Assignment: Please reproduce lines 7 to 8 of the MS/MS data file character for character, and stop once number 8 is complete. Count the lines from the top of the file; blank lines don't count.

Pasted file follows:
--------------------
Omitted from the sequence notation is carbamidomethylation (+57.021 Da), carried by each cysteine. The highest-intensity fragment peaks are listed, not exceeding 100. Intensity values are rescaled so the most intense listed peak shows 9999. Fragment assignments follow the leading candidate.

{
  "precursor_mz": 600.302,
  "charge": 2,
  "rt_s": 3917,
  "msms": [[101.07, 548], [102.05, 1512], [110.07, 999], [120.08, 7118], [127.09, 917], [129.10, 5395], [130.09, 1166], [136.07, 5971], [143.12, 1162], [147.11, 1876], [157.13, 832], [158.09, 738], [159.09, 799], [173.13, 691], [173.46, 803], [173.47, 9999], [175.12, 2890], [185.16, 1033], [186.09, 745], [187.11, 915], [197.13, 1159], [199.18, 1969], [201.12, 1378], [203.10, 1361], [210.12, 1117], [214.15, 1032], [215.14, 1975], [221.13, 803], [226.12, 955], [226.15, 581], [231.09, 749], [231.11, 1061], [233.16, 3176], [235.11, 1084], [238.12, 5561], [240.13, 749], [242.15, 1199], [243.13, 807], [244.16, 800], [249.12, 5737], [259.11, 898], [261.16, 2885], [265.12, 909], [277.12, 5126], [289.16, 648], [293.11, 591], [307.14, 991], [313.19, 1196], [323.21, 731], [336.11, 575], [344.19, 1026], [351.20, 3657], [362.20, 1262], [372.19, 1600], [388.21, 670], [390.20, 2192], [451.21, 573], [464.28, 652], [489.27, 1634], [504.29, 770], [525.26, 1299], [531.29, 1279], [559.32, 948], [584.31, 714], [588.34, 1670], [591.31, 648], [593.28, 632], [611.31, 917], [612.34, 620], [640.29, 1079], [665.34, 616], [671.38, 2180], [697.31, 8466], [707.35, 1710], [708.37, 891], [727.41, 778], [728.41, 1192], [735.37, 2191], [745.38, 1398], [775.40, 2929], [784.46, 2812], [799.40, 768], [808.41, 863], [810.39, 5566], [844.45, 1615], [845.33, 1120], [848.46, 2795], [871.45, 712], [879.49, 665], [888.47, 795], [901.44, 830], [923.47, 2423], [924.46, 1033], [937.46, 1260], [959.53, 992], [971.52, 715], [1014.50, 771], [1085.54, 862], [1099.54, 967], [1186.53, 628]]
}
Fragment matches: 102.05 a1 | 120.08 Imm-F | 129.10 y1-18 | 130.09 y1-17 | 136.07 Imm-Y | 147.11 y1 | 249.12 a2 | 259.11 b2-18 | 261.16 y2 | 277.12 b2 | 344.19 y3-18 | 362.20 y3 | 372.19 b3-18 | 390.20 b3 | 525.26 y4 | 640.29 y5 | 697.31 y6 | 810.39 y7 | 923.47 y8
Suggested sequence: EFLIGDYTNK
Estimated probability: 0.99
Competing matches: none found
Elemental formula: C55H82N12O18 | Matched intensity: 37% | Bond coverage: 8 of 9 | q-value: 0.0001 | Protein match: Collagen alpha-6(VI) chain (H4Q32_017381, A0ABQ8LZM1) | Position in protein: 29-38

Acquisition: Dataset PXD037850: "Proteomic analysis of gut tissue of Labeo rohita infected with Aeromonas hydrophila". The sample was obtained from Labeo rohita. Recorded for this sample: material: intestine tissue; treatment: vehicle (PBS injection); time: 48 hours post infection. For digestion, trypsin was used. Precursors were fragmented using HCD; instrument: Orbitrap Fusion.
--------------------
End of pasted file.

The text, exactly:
}
Fragment matches: 102.05 a1 | 120.08 Imm-F | 129.10 y1-18 | 130.09 y1-17 | 136.07 Imm-Y | 147.11 y1 | 249.12 a2 | 259.11 b2-18 | 261.16 y2 | 277.12 b2 | 344.19 y3-18 | 362.20 y3 | 372.19 b3-18 | 390.20 b3 | 525.26 y4 | 640.29 y5 | 697.31 y6 | 810.39 y7 | 923.47 y8